Contributed by: Maine Historical Society Date: 1921-02-01 Location: Portland; New York Media: Ink on paper
Shaarey Tphiloh was founded in 1904 by immigrants from Eastern Europe. While accommodating to American society, the Orthodox synagogue also has retained many of its traditions.
Wildlife biologist Richard Anderson first proposed the International Appalachian Trail (IAT) in 1993. The IAT is a long-distance hiking trail along the modern-day Appalachian, Caledonian, and Atlas Mountain ranges, geological descendants of the ancient Central Pangean Mountains. Today, the IAT stretches from the Katahdin Woods and Waters National Monument in Maine, through portions of Canada, Greenland, Iceland, the Faroe Islands, and Europe, and into northern Africa.
Chassidic Jews who came to Portland from Eastern Europe formed a congregation in the late 19th century and, in 1917, built a synagogue -- Anshe Sfard -- on Cumberland Avenue in Portland. By the early 1960s, the congregation was largely gone. The building was demolished in 1983.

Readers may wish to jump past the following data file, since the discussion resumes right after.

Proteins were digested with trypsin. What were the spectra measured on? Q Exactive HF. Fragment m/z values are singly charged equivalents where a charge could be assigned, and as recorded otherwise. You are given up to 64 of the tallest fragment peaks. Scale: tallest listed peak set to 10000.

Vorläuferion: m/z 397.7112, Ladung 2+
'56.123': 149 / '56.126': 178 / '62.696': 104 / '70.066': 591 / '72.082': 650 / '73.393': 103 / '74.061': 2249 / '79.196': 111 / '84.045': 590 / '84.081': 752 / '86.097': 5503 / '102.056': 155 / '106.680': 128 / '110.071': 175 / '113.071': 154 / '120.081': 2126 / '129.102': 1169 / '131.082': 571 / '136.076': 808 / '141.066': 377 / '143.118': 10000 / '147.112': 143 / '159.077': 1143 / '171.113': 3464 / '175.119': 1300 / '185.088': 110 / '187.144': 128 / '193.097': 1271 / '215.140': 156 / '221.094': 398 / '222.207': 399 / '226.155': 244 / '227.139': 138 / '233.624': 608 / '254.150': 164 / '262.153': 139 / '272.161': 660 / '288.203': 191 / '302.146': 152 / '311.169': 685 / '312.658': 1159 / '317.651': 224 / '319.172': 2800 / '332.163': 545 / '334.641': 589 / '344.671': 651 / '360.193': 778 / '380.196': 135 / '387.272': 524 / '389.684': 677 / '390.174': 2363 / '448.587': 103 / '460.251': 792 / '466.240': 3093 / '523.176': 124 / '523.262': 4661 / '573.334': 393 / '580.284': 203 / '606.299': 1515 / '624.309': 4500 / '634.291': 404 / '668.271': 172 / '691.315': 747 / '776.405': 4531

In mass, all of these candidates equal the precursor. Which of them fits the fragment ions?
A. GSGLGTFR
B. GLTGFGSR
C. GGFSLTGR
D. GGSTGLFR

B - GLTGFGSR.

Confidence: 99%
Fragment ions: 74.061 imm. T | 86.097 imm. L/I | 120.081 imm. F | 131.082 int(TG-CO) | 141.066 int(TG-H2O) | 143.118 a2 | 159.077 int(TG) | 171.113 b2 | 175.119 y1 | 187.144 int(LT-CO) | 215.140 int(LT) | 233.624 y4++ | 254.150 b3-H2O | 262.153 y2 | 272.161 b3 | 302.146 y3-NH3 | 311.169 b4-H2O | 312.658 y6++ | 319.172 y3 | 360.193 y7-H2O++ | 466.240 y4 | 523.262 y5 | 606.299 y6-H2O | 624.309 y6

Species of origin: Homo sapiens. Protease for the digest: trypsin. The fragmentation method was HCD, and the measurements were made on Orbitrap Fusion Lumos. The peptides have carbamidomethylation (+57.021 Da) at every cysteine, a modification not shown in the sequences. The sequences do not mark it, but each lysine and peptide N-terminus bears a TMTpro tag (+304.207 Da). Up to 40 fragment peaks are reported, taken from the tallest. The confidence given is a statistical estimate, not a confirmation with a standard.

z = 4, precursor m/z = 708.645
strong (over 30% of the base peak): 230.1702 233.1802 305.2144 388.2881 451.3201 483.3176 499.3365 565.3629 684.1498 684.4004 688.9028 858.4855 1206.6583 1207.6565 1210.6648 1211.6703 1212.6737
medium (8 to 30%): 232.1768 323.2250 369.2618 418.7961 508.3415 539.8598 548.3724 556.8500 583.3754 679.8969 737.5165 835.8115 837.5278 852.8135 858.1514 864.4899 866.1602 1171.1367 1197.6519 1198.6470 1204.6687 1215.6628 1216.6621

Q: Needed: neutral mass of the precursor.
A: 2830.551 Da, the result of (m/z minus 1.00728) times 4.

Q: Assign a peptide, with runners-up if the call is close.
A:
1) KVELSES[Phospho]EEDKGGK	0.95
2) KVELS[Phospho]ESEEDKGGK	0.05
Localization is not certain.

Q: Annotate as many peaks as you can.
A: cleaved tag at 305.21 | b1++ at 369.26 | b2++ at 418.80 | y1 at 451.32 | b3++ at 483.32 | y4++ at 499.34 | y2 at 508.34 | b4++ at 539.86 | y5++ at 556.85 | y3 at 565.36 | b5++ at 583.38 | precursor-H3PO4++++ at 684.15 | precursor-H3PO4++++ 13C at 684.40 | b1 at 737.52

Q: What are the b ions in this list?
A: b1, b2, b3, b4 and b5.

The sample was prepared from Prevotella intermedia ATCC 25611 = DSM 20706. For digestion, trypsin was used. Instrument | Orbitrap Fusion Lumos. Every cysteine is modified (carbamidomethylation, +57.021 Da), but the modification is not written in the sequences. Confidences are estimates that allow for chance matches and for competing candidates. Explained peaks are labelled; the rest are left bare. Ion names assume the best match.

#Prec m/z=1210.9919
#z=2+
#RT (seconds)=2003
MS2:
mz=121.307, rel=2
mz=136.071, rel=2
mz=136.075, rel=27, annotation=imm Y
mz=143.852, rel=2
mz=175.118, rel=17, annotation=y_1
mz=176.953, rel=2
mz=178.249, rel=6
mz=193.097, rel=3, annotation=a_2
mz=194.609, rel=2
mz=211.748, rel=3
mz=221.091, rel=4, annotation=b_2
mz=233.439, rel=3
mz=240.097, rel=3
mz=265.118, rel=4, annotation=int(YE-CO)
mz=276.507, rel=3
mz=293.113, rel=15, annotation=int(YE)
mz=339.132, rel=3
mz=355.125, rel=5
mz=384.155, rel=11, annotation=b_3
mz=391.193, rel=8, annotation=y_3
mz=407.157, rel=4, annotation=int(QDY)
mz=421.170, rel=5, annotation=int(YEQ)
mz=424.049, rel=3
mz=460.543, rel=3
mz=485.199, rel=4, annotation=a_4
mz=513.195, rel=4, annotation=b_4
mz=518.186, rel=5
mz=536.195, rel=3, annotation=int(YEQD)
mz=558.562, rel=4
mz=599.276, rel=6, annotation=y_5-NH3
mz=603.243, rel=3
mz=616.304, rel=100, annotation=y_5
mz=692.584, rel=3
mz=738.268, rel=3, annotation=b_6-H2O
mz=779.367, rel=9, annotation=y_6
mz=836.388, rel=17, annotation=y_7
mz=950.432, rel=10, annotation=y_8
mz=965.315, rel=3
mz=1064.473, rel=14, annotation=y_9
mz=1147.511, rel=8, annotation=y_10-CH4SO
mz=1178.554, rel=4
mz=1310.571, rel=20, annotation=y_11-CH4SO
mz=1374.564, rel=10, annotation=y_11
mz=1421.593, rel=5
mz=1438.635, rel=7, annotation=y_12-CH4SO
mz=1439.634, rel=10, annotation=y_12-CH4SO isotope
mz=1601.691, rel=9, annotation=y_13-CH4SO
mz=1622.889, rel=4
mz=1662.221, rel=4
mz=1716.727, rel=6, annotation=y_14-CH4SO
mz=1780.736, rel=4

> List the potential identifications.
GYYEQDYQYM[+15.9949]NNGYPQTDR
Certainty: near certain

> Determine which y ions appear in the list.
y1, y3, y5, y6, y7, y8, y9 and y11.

Grade Level: 6-8
Content Area: Social Studies
Other materials needed: - Copy of Henry Wadsworth Longfellow's "Evangeline" - Print media and Internet access for research - Deportation Orders (may use primary document with a secondary source interpretation) Throughout the course of history there have been many events in which great suffering was inflicted upon innocent people. The story of the Acadian expulsion is one such event. Britain and France, the two most powerful nations of Europe, were at war off and on throughout the 18th century. North America became a coveted prize for both warring nations. The French Acadians of present day Nova Scotia fell victim to great suffering. Even under an oath of allegiance to England, the Acadians were advised that their families were to be deported and their lands confiscated by the English. This event was immortalized by Henry Wadsworth Longfellow's epic poem "Evangeline", which was published in 1847.